I’m a tour guide for Northwestern, and one of the most common concerns I hear from prospective students surround Northwestern’s rigorous curriculum and a fear of weed out classes. And while our curriculum is challenging, I’d argue that “weed out classes” don’t exist.

When students refer to “weed out classes,” they usually mean challenging classes that have a reputation for being dropped; classes that may instigate students into reconsidering their area of study. The concept is that in weed out classes, professors are working to make the class as challenging as possible in order to “weed out” the students who aren’t smart enough to pass.

But I’d argue that weed out classes along these lines don’t exist. Sure, you’ll encounter challenging classes at Northwestern, but professors are never actively working against their students. I’m a pre-med student, and NU’s chemistry classes are known to be some of the hardest, but on the first day of my Organic Chemistry class, my professor stood in front of the room and said, “This is not a weed out class. My goal is not to stand in the way of your dreams.”

Students will drop out of difficult classes, but not because they’re not smart enough. Students might drop General Chemistry because as they encounter college chemistry, which is more challenging than high school chemistry, they may realize they’re not actually interested in the subject itself. Students may realize the hours a class takes isn’t worth it for them – they don’t love the topic that much. And here’s the thing – that’s okay. If you come into college thinking you want to study something, take a class in it, discover that it’s not for you – that’s okay. You haven’t been “weeded out” – you’re on the journey of finding what you’re passionate about, and if that’s not what you thought it would be, that’s okay.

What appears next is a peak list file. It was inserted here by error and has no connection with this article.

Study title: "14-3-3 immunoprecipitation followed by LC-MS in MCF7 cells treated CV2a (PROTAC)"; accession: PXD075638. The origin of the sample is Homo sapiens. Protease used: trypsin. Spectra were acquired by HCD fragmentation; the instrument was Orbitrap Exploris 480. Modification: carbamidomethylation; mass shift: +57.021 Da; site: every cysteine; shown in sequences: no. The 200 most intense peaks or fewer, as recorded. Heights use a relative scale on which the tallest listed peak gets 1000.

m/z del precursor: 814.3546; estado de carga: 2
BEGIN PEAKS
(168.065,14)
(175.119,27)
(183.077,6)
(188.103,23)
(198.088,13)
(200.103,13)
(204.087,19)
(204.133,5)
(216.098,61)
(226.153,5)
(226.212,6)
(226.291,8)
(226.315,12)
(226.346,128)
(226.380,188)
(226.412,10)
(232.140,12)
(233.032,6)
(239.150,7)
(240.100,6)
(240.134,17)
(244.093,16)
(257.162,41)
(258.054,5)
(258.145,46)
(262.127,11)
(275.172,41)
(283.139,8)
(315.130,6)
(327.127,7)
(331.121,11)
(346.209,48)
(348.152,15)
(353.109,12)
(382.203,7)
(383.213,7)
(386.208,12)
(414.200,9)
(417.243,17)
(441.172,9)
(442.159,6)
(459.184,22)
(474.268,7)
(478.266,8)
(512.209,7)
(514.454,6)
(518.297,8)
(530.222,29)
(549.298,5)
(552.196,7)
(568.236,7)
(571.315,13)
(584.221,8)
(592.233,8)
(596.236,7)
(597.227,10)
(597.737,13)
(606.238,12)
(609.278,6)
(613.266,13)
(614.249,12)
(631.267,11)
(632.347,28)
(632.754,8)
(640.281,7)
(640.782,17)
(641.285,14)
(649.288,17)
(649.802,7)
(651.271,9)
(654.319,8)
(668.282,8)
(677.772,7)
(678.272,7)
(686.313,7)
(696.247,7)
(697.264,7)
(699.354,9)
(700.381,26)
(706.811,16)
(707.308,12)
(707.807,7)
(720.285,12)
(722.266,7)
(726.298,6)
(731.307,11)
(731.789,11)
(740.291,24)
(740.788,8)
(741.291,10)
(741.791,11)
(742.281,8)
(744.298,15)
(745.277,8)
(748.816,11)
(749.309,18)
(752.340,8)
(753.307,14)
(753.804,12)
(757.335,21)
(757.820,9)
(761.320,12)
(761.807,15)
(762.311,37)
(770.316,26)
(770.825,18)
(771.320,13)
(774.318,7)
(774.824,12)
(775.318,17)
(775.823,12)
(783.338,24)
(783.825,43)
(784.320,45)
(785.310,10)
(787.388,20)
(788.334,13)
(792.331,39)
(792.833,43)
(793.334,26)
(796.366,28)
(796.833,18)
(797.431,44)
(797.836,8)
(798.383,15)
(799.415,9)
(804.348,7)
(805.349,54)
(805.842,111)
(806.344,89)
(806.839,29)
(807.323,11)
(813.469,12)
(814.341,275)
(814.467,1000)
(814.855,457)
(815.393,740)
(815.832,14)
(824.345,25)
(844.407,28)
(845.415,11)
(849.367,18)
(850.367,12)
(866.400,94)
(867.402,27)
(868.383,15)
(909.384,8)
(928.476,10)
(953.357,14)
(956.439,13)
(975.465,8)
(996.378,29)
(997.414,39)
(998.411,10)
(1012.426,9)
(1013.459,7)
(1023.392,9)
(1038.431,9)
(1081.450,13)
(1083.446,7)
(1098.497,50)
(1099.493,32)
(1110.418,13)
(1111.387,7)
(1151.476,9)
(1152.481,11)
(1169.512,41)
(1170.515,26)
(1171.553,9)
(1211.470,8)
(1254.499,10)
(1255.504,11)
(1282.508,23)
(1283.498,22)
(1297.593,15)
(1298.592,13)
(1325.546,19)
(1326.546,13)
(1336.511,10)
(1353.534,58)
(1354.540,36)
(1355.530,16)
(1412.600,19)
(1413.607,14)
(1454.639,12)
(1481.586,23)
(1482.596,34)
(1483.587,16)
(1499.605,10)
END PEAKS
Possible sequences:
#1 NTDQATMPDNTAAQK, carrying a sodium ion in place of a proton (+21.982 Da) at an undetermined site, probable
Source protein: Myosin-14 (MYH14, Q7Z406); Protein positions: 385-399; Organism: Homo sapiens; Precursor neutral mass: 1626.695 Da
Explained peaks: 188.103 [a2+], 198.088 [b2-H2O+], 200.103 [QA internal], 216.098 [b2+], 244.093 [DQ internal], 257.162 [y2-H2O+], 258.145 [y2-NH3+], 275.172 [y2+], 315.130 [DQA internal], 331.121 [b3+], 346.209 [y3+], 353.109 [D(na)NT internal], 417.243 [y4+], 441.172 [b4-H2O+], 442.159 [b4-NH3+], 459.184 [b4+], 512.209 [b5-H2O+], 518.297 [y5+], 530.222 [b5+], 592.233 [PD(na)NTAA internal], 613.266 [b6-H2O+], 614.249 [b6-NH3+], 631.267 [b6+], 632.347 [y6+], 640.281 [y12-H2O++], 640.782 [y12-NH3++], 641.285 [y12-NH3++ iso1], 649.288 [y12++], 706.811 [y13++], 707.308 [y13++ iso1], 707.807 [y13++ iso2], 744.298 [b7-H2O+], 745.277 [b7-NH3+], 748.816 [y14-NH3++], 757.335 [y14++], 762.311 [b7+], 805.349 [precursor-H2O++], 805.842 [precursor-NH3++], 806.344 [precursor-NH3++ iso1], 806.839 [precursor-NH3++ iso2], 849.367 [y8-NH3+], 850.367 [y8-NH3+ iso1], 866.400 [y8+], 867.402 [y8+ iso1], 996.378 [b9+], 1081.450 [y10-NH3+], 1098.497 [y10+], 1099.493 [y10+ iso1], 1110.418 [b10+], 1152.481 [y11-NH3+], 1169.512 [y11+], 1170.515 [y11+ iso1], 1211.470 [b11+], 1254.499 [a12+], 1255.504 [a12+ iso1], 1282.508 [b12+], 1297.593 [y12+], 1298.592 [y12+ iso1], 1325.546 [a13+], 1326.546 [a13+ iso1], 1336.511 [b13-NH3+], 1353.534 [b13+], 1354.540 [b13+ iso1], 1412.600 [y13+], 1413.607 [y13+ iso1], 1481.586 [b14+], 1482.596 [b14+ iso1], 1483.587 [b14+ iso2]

Sometimes students don’t love a challenging class enough to make putting the work in worth it, and sometimes doing a college course in a subject catalyzes the realization that that subject isn’t what they thought it was, and isn’t what they actually want to study. But you will never have to drop a class at Northwestern because you “aren’t smart enough” or have been “weeded out.” If you love something, and you’re willing to put work into it, Northwestern will throw its support behind you – through tutoring programs, organized group study sessions, TA and professor office hours, and the collaborative nature of the student body itself.

I’ll spend 30 to 40 hours just on organic chemistry on any given week. So I can completely understand why some of my peers encounter organic chemistry, don’t like it, and decide that the pre-med life is not for them. But the students who stay in the sequence stay because we love it – we love chemistry and we don’t mind the hours our classes take, because we enjoy the work we’re doing. There are difficult classes, and challenging classes, and classes that will ask more of you than ever before, but if you really love the subject matter, the hours you need to put in are worth it. So, if you love it, and if you’re willing to put the work in, you can’t really be weeded out of a class.

So don’t shy from applying to colleges with challenging curriculums. Don’t worry about “weed out classes.” If you’re motivated, they don’t exist.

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